Lightning cables are small 8-pin connectors used with Apple hardware, including iPhones, iPads, and iPods, to connect them to host computers and other devices, and are also used as charger cables. Many companies have created their own lightning cables, but Apple have held the 'Lightning' trademark since 2012.
When they were introduced to Apple's range of accessories in 2012 in combination with the port appearing for the first time in their devices, lightning cables replaced their 30-pin predecessors as a denser but smaller and more flexible connector that measures just 6.7mm x 1.5mm. With a symmetrical design on either side, the male lightning connector can be inserted into the female port in either orientation as the processors in these products are designed to route data and power correctly no matter which way up the connector is inserted. This helps to prevent damage to the female port that could be caused from incorrect insertion, and there are various adaptors available to allow for wider compatibility, such as those for audio jacks.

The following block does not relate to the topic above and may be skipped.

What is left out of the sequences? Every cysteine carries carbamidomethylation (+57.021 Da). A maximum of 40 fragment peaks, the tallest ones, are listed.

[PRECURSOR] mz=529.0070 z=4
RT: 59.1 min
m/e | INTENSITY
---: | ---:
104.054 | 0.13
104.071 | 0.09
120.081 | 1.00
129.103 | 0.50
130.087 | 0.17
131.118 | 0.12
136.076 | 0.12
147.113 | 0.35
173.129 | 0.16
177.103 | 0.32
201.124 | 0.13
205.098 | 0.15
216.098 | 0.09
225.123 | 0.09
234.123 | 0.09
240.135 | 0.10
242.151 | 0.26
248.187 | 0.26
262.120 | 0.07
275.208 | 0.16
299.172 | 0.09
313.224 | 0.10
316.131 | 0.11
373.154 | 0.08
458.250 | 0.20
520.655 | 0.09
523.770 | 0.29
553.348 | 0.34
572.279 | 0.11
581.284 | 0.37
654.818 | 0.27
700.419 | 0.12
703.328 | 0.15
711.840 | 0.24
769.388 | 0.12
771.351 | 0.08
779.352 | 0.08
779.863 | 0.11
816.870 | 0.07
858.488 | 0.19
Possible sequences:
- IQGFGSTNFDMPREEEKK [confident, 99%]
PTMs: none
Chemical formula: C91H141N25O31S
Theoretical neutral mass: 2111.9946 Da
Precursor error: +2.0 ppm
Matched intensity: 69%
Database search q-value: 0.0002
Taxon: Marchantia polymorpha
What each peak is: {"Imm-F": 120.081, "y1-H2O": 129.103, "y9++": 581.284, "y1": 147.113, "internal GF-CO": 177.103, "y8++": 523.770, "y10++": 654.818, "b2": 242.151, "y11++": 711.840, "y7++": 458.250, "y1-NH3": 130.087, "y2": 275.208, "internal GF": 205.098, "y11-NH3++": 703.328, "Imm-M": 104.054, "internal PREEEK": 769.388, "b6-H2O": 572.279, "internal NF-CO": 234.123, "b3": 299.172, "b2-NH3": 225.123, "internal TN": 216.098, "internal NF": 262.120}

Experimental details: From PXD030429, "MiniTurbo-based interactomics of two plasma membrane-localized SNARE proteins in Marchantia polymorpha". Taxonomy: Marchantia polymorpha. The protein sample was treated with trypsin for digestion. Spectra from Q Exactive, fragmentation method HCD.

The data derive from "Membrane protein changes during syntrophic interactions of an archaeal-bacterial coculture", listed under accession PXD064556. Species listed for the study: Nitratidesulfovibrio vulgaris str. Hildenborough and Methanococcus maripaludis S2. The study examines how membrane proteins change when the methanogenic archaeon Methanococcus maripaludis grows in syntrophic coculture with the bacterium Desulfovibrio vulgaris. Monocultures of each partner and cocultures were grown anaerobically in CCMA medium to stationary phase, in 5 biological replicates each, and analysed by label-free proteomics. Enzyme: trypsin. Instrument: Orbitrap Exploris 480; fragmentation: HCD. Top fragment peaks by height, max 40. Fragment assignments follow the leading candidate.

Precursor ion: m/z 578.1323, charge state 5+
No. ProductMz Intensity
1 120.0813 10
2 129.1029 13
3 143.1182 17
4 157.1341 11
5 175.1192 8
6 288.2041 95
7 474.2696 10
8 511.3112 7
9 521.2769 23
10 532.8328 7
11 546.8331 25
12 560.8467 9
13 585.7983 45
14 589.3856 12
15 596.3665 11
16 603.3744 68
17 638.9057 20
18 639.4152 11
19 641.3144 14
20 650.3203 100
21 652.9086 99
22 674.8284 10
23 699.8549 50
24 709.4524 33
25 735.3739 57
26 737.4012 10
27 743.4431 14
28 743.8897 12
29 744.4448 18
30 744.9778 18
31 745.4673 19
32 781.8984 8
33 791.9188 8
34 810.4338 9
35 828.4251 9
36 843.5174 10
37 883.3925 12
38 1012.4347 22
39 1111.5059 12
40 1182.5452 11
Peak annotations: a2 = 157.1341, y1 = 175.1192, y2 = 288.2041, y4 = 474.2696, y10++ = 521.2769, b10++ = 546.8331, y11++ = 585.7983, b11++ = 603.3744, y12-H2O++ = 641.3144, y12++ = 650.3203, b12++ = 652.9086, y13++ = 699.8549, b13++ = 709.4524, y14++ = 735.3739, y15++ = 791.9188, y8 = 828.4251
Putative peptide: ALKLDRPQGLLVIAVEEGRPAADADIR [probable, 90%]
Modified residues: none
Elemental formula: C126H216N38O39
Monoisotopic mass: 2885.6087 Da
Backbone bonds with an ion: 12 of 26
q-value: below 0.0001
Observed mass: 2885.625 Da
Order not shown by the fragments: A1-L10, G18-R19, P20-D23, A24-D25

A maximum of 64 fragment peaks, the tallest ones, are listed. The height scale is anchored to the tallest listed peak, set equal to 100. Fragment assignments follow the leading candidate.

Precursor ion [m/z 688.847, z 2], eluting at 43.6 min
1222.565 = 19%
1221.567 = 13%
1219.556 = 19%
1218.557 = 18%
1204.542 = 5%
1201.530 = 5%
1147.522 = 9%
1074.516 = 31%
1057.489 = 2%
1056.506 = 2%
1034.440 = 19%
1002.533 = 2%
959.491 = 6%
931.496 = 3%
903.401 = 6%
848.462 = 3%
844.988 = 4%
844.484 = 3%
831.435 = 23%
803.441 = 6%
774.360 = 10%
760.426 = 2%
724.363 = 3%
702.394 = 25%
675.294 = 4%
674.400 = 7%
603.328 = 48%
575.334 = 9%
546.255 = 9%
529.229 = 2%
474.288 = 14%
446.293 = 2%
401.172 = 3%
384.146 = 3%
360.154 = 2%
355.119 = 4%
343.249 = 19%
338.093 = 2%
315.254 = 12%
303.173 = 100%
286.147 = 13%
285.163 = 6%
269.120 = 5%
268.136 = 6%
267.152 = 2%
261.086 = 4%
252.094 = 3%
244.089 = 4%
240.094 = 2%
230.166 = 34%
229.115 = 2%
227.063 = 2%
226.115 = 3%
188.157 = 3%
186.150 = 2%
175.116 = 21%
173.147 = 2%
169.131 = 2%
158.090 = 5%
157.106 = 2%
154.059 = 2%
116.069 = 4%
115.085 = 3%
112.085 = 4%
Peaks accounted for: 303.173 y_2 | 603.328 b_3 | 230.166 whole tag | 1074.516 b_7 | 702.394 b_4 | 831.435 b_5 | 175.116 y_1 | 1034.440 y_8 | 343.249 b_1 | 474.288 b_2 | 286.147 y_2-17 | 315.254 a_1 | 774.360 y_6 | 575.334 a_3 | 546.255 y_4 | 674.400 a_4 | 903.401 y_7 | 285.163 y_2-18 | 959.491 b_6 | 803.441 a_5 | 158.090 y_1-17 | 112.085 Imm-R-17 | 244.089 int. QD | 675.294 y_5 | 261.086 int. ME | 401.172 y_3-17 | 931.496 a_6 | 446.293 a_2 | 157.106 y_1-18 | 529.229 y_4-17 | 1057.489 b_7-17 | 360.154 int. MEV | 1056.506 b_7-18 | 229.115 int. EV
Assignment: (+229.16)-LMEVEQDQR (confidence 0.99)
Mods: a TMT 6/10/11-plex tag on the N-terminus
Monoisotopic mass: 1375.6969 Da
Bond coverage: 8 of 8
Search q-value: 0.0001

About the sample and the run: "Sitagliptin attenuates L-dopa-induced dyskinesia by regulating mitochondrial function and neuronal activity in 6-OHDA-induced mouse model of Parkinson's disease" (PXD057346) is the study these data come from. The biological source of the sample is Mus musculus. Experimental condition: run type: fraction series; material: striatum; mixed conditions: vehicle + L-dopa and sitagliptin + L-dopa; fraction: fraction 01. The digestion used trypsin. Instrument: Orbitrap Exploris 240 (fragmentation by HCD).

Lightning cables are multifunctional and can not only provide power transfer (to charge the device) and data transfer (such as loading images to a host computer), but can also transmit audio when headphones with a lightning port are connected to the chosen device.